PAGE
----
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Further Studies in the U.S. and FIFA Cup History - 2003-01-18


Letter from an engineering student from Rangoon, via email, requesting procedures for further studies in the U.S.

Professor Khin Maung Maung, Hampton University in Virginia explained the requirements for studying in the States as undergraduates and post grads. Prof. Maung also explained about TOEFL /SAT requirements to get admission to the colleges and universities.

He said that foreign students can work 20 hours per week under the present rules and regulations. Research assistant and teaching assistant jobs can be available for post grad students in some universities. Post grad students majored in science, math and engineering can get tuition waivers from their respective departments.

A listener from Poung, Mon State asked about the history and the specifications of FIFA World Cup.

U Tun Aung answered: The first was created in 1928 when FIFA, the world governing body of soccer, decided it needed a cup to present to the winner of its inaugural tournament in 1930 in Uruguay. FIFA commissioned French sculptor Abel Lafleur to create the statuette.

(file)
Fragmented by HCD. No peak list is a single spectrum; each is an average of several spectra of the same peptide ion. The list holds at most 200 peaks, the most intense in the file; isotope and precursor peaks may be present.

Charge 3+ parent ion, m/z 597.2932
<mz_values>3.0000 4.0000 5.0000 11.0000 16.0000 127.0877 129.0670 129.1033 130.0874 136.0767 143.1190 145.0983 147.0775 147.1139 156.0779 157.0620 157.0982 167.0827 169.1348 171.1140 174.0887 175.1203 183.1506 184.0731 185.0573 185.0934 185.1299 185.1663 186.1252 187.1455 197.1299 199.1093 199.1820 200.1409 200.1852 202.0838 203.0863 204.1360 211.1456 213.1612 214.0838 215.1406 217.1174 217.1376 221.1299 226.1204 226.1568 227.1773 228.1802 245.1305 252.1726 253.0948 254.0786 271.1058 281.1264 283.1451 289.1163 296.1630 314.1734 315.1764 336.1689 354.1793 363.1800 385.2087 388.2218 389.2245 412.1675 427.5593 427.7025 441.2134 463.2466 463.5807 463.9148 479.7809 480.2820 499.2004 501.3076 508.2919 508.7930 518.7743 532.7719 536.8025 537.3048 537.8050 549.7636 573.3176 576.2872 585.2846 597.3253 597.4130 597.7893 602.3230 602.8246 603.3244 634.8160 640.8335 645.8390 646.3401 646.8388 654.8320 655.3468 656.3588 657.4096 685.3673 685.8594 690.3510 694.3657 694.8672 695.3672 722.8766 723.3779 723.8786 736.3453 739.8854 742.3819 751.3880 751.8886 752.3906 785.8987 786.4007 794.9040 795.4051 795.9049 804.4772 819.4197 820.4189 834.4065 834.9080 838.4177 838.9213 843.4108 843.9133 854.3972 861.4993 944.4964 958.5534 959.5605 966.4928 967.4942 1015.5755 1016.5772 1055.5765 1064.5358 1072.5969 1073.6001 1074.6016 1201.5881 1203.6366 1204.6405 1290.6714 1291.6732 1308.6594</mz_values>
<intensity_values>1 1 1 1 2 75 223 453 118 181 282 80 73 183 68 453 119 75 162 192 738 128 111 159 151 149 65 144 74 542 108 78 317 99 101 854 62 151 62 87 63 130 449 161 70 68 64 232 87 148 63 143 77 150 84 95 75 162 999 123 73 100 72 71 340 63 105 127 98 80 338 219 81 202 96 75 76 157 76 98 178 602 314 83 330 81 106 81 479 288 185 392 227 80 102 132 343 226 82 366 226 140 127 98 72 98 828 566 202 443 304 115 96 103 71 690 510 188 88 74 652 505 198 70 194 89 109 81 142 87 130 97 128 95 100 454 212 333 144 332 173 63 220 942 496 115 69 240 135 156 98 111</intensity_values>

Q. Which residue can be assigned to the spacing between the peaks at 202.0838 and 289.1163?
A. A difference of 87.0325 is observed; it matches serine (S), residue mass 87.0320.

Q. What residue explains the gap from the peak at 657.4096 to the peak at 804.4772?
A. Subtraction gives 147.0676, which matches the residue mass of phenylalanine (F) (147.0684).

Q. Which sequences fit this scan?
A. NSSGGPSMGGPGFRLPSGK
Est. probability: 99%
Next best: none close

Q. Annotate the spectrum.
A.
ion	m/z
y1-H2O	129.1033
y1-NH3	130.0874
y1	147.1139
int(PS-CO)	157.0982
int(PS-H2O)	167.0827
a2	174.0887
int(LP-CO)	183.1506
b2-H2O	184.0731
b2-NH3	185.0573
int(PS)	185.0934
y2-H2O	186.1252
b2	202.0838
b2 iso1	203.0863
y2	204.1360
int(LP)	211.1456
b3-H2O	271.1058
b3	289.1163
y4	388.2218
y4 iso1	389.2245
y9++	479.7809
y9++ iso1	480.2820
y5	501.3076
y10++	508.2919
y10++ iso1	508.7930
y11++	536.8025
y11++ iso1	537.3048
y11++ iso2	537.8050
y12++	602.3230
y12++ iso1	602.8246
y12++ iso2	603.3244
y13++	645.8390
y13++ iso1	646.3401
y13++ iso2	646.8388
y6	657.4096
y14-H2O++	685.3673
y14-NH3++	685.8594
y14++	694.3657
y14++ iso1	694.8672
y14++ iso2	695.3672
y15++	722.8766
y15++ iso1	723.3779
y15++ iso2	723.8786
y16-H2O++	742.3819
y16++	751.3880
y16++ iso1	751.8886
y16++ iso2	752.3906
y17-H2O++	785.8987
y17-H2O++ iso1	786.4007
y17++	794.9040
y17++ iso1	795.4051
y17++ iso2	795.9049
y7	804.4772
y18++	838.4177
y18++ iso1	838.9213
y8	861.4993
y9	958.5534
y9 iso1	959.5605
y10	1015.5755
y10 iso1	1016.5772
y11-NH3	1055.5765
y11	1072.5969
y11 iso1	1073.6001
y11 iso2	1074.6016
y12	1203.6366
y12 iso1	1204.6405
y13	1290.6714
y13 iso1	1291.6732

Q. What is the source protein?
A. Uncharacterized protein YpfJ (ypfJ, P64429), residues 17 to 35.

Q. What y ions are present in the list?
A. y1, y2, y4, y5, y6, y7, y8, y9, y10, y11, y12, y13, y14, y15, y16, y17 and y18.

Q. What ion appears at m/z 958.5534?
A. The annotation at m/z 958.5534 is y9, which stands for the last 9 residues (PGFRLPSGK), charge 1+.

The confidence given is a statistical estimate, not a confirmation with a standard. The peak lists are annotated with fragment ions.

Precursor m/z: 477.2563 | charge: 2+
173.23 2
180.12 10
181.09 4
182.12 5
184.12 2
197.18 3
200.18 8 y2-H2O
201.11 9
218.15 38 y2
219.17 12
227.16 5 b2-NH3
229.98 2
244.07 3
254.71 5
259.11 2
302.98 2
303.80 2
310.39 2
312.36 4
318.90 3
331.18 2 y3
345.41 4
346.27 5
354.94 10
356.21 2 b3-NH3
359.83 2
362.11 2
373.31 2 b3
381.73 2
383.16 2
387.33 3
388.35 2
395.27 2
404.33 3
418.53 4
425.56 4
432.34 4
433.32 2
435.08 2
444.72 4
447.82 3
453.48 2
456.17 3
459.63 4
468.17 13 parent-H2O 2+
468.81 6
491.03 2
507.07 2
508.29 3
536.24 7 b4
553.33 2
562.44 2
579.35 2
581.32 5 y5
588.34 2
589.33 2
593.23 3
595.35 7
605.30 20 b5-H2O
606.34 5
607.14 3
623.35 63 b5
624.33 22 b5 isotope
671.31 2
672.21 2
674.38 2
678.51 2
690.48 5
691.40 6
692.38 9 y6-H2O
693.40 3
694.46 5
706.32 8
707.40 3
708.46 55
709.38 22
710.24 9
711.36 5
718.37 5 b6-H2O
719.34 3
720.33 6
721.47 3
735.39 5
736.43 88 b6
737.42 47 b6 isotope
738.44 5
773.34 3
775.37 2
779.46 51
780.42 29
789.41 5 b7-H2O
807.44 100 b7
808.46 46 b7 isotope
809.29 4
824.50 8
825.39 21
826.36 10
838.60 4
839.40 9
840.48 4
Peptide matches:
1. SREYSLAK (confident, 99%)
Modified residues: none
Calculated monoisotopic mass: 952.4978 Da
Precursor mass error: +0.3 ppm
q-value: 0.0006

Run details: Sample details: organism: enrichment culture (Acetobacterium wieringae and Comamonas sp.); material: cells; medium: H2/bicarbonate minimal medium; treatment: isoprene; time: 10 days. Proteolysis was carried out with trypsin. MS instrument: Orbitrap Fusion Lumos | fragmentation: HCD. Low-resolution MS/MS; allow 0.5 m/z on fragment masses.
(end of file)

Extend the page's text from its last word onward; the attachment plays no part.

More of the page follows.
The original trophy was about a foot high and weighed 8.4 pounds (3.8 kilograms). When German forces occupied Axis Ally Italy during the war, FIFA vice-president Dr. Ottorino Barassi put the World Cup in a shoebox under his bed to protect it from the Nazis.

In 1946, FIFA renamed the trophy the "Jules Rimet" to honor the FIFA president who served from 1921-54. Italian sculptor Silvio Gazzaniga won out of many submissions from seven countries. Italian trophy manufacturer Bertoni cast the new “FIFA World Cup”.

The trophy is just over a foot high, is made of solid 18-carat gold, and weighs 11 pounds, or almost five-kg. The new Jules Rimet Cup was cast out of pure gold and again mounted on lapis lazuli. Eight gold plates were engraved with the winners from 1930-1970.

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